« ПредыдущаяПродолжить »
Second, the possibilities of CCC, each year, carrying over as shelled peanuts, in cold storage, a reasonable cushion of the various types and grades offers enough potential to warrant thorough study. This approach contemplates an annual rotation of the inventory. The cost of maintaining this inventory plus the lack of benefit as being a help in reducing surpluses of other CCC stocks indicates it is definitely a second choice.
After all, we should bear in mind that if carryover is adjusted as herein recommended there have only been 2 years since 1909 when the crop was so far below normal, that the revised carryover would be inadequate. 2. Prompt diversion
Current crop report estimates indicate a surplus from the 1955 peanut crop now being harvested of approximately 184,000 tons, assuming normal carryover is changed as herein recommended. This surplus is occasioned by a combination of above normal yields, granting of a 742 percent increase in allotments without proper regard to needs of the various types and to some less degree, the handling of the importation of foreign peanuts in 1955. We do not believe there will be any surplus of Virginia type, despite our indicated above normal yield.
However, we in our area are just as much effected as any one by what the Secretary may not do about promptly diverting the overall surplus to oil. Under legislation now on the books, all the Secretary has to do to slide the 1956 support level to 75 percent of transitional parity is to do nothing about a prompt diversion. We are alarmed at reports and indications which indicate such may happen.
If such does happen, then it is estimated a 75 percent of transitional parity support level for the 1956 crop will mean $31 million less income to peanut growers than they would otherwise receive for the same crop at a 90 percent of transitional parity support level. Compared to 90 percent of the old parity formula it will be a loss of $41 million.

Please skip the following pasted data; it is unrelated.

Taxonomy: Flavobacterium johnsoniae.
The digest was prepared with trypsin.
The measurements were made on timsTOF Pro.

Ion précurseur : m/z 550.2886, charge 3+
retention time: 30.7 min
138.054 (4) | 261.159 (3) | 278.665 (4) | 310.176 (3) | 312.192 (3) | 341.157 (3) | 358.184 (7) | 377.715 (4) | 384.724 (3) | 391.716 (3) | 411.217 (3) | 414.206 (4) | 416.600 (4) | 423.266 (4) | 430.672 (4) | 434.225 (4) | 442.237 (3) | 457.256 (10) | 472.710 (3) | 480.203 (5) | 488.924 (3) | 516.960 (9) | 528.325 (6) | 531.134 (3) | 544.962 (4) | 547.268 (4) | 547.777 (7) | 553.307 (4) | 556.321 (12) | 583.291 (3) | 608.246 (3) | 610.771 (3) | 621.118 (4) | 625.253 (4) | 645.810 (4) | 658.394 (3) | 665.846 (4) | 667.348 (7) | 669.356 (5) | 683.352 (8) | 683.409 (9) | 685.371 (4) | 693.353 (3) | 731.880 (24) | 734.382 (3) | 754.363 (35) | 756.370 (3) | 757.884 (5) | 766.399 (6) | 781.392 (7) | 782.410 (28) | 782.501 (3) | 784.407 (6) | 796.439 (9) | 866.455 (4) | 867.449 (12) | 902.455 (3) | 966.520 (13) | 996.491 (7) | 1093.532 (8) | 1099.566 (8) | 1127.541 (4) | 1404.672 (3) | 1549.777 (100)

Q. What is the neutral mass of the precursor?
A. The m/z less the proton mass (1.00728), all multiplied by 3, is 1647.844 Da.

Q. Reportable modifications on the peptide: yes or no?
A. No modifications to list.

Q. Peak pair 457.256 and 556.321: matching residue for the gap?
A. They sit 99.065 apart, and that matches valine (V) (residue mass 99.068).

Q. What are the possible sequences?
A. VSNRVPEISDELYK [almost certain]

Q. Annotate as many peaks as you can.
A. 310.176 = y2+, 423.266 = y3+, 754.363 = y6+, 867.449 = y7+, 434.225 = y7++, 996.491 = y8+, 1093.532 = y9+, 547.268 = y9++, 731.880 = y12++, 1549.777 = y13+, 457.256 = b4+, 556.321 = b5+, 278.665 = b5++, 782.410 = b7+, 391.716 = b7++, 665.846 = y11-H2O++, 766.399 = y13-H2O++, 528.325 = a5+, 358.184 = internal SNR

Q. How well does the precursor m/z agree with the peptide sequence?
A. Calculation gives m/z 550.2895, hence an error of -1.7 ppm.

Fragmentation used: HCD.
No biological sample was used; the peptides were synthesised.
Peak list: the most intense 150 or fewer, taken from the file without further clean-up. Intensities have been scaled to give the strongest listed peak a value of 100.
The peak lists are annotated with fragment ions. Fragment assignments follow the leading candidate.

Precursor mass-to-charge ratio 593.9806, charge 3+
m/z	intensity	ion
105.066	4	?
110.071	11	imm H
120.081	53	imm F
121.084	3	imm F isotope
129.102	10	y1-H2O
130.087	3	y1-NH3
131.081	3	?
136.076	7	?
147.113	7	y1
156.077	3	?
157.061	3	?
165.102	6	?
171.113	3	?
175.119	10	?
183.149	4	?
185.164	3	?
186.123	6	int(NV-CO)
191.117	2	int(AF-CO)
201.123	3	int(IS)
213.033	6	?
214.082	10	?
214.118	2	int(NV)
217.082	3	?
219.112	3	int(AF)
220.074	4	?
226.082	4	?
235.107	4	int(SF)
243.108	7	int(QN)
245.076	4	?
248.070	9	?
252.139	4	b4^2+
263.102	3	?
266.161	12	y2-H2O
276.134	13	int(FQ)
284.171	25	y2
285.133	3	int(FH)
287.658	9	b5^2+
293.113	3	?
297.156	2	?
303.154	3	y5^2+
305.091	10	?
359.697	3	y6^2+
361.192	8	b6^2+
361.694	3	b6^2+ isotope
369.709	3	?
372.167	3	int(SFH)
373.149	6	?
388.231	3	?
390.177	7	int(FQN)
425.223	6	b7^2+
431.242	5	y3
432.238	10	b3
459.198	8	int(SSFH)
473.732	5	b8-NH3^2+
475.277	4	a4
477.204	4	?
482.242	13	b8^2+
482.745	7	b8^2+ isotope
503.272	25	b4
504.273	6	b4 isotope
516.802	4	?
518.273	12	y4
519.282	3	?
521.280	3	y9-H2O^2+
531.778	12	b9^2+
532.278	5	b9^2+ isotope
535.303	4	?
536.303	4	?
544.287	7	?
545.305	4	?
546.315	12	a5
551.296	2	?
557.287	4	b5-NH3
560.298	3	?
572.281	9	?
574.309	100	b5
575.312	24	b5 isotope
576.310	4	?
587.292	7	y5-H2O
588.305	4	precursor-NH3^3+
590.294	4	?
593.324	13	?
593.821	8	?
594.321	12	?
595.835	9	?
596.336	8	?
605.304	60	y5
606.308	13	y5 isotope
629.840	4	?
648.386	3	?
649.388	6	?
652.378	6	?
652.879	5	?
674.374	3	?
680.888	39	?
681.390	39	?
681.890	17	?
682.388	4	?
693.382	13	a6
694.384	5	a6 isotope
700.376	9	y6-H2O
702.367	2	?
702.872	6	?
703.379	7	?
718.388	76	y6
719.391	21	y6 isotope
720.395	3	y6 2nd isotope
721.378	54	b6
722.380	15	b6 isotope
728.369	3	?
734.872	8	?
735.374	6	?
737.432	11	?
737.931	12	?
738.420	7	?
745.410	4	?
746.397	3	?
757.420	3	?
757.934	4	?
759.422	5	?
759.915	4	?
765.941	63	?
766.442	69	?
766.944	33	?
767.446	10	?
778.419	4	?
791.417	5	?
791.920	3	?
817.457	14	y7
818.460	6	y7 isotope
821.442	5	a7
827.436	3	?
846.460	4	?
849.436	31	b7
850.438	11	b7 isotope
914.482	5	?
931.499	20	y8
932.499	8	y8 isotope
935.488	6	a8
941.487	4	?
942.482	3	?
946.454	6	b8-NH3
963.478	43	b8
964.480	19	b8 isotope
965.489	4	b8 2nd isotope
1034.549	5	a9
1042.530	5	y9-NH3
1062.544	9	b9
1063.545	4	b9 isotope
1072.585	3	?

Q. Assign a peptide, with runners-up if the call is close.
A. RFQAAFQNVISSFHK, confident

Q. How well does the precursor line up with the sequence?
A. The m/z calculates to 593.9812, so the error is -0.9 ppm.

It is generally understood that certain manufacturers of peanut products are urging the Secretary that he do nothing about diversion, basing the requests on the theory they are apprehensive about an adequate supply. With harvest well along and the quantity and quality known, this is ridiculous. Of course the motive is peanuts as cheap as possible, the man who grows them and his costs not considered.
There is no reason in the world to incur storage costs, risk some deterioration of quality and value, all of which will be charged up to the peanut program, and delay diversion until such time as it is too late to reflect a support level of at least 90 percent of parity for the 1956 crop.
In summary, a continuance of doing nothing about diversion can only result in very cheap peanuts for manufactures in 1956, unnecessary costs charged to the program and from $31 million to $41 million less income for growers.
We believe this matter warrents your timely attention. 3. Penalty for overharvesting
Change the penalty for peanuts harvested from acres in excess of allotments from 50 percent of support to 75 percent of support price and permit county committees to give weight to a producer's previous compliance in determining future farm allotments. Virginia growers recognize stern controls are necessary for the effective operation of a program designed to keep a healthy supplydemand balance. The relatively few growers who deliberately overplant and overharvest not only contribute to overproduction at the expense of the vast majority who comply but their actions tend to reflect unfavorably on the program. 4. Normal supply
Change the definition of “normal supply" by changing the allowance for carryover from 15 percent to 20 percent of the estimated domestic consumption plus estimated exports. Such a change is needed to provide a carryover which will realistically reflect present-day trade and industry practices. For the last 5 years the industry has, in order to keep the pipelines open, elected to carry over as of August 1, exclusive of CCC stocks, an average of 131,000 tons. Current legislation results in a carryover of approximately 99,000 tons. Clearly this is a needed change to cope with present-day trade practices and is not in any way a back door means of obtaining a setaside.
5. Net loan be announced support
Spell out in firm language that the net loan advance is to be the announced support price. At present we have a support price of 90 percent of parity for peanuts, the loan is approximately 86 percent of parity, and in some years of a 90-percent program the loan advance has been approximately 83 percent of parity. We all recognize that the loan price is the floor from which the market is bid up and the loan price is the important figure or level. Unless this is done, the Secretary of Agriculture, at his discretion, can continue to flex the effective support level, which is in effect the loan price, far below the support price set by legislation. All he has to do is decide there will be greater deductions for storage, handling, inspection, insurance, etc., in arriving at the loan price. 6. Basic to controlled